Saturday, September 22, 2012
For some reason I have been missing Rome a lot lately.
I suppose it might be because Rome provided me with one of those moments that simply take your breath away.
I am not easily awed by the things that I see. The tragedy of living in today’s world is that nothing surprises us anymore. We are a generation that has grown up believing that anything and everything is possible. Sometimes I miss the element of surprise and disbelief our forefathers experienced when some thing extraordinary was introduced to them.
So under the circumstances when some thing spectacular comes along, I for one cherish it. Coming back to Rome; my captivating moment came as I stood at the center of St. Peter's square in the middle of the night.
There can be no describing the feelings that I experienced standing in the heart of that magnificent centuries old square. There was complete silence and emptiness all around us, both things, a rarity in today’s world. I don’t know how long I remained there but every second of it was mesmerizing.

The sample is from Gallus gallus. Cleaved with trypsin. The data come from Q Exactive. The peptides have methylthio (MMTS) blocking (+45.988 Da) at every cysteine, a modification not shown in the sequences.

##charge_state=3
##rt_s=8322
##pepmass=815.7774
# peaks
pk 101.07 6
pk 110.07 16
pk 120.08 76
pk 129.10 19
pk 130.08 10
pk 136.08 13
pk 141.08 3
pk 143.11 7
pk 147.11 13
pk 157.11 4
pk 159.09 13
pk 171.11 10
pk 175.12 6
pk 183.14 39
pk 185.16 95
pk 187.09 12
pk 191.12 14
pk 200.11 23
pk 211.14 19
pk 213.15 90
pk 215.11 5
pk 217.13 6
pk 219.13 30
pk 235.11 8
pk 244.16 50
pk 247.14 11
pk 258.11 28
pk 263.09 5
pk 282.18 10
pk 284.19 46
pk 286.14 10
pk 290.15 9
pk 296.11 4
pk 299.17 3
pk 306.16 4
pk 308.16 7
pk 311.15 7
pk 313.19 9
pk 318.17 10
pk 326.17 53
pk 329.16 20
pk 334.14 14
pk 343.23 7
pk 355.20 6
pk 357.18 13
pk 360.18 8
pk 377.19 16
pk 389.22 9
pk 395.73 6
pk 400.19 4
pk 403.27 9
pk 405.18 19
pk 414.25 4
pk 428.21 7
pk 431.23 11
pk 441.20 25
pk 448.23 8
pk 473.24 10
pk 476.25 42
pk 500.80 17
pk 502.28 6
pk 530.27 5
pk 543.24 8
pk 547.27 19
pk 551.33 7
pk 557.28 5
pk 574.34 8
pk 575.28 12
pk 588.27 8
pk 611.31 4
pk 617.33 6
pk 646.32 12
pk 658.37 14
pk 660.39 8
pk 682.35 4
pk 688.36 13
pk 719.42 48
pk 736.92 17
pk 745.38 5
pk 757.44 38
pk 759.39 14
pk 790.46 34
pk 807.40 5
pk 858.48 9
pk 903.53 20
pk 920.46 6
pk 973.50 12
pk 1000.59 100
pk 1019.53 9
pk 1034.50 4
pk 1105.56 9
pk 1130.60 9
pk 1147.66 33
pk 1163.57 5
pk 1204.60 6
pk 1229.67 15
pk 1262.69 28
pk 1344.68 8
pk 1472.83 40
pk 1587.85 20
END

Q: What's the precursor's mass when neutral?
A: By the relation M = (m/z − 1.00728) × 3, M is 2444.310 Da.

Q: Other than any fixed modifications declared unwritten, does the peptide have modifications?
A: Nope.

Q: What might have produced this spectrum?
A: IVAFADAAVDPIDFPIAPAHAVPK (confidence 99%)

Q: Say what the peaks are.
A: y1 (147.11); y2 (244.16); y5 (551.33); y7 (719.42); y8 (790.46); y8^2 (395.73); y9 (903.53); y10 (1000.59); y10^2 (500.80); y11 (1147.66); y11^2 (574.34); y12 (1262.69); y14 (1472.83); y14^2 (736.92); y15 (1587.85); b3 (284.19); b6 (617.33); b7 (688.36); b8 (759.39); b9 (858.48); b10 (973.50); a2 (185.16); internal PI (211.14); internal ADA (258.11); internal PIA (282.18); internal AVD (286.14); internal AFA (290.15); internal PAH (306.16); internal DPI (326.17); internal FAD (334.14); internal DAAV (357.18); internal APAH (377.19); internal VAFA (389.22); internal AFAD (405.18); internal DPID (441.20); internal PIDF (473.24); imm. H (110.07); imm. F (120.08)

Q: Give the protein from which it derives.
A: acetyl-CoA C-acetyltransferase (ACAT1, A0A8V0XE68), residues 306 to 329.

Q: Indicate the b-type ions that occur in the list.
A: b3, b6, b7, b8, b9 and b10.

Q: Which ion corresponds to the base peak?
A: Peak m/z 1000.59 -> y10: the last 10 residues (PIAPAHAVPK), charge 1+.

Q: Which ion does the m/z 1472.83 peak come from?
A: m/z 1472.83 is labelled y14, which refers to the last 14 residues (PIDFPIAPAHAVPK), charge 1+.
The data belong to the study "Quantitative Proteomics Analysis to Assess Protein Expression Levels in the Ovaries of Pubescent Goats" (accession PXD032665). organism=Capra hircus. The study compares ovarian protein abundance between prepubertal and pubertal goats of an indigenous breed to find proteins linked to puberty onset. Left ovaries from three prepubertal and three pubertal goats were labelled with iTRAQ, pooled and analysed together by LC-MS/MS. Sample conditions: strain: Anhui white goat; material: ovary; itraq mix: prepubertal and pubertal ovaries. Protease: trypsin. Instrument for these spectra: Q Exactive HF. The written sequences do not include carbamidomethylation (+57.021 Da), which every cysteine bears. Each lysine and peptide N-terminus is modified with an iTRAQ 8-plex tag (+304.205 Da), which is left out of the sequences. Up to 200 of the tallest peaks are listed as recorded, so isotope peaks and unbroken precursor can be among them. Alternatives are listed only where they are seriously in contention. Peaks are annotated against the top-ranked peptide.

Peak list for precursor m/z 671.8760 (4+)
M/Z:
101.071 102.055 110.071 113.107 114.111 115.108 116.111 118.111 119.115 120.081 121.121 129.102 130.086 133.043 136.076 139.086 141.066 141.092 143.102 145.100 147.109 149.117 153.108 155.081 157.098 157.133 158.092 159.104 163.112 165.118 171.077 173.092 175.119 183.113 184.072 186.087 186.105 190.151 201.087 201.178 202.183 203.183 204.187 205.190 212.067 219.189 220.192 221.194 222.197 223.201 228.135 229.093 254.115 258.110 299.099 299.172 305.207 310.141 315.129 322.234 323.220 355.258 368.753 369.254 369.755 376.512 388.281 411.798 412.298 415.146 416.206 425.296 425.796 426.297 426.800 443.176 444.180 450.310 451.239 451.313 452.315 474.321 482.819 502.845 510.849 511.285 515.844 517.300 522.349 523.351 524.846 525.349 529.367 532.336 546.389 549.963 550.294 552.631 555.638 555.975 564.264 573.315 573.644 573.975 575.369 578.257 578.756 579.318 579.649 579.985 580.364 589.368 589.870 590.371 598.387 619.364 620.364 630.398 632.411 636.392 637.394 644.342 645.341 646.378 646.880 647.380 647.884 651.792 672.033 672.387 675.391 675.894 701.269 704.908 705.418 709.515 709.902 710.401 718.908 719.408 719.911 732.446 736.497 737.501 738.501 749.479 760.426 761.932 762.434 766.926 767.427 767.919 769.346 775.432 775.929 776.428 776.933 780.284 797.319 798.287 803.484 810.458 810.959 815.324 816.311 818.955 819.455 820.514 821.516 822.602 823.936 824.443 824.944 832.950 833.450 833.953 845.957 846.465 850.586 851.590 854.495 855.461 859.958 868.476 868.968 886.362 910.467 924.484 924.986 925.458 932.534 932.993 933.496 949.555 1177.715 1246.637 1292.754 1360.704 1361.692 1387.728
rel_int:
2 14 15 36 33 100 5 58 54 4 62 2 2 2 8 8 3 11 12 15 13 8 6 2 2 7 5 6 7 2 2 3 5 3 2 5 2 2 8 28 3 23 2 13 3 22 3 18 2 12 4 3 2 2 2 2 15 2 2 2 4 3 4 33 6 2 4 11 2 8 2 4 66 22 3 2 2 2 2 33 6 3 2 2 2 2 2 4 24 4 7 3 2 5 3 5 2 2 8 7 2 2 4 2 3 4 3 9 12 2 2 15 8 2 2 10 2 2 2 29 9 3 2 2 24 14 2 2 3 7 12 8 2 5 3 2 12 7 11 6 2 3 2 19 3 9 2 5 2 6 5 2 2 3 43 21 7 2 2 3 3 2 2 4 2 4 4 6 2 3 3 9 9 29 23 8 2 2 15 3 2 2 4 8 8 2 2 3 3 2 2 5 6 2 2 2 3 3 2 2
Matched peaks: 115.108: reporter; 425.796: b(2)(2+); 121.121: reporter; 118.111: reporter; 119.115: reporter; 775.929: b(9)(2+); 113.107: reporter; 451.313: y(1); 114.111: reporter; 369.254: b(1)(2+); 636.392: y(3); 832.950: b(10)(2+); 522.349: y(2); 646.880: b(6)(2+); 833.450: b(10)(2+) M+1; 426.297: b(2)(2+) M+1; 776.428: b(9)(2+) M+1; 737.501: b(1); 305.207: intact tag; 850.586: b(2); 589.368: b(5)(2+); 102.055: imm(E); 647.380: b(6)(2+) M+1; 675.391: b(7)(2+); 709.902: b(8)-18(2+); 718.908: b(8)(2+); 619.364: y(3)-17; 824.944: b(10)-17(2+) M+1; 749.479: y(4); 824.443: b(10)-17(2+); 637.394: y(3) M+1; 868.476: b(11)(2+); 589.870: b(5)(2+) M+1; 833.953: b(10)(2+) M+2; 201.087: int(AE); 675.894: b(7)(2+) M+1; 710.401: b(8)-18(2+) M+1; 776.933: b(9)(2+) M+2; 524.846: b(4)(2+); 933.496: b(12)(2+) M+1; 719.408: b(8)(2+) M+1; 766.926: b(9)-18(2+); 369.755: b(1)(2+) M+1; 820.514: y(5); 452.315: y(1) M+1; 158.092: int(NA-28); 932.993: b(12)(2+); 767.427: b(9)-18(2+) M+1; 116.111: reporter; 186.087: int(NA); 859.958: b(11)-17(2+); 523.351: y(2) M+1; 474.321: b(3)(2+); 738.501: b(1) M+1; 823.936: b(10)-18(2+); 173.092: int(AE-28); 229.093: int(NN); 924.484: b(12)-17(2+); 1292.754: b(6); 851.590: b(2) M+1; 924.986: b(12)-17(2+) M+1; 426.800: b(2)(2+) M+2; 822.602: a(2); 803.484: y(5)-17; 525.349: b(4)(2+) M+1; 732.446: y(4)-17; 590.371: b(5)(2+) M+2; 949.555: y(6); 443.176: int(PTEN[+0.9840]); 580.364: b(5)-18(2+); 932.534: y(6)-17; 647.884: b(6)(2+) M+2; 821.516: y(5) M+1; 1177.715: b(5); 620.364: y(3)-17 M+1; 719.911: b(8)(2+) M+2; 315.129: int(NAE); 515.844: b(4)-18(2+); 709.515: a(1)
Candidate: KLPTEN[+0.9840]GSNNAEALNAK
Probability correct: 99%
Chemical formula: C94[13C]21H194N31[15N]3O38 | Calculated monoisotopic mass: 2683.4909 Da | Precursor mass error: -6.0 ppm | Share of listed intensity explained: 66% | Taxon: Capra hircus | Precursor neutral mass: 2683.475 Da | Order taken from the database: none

The enchantment did not end there. After leaving St. Peter's my husband and I wandered around for a while drinking in the beauty of the grand Roman architecture spread all around us before finally sitting down on some stairs near Castle de Angelo. In front of the steps a group of performers were practicing some traditional form of dance (the kind in which the dancers all moved around in a circle). There were a few people already seated there watching the performance so we sat and watched with them. Suddenly it did not matter anymore that it was close to one in the morning. It did not even matter that we had had a looooong (why so long? That is an even longer story) and tiring day. Infect sleep was the last thing on our minds.
Why should we sleep when we can sit on ancient Roman steps and watch people dancing in front of us?
As bizarre as the above question may sound now, somehow at that time, it made perfect sense.
There was music, there was dancing, there was joy: it was the perfect Roman holiday.
Since our hotel (hotel sole) was at walking distance from the Vatican City, we went back there again in the morning. St. Peter's square was still there but the magic was gone. It was now full of tourists, cameras and even occasional cars that sped right through the square as if it was some common road (I had not expected that). In the morning it was just a tourist site like thousand others scattered all over the world.
But even thought the enchantment of the night had disappeared in the light of the day, the beautiful memory of it, thank God, will always remain.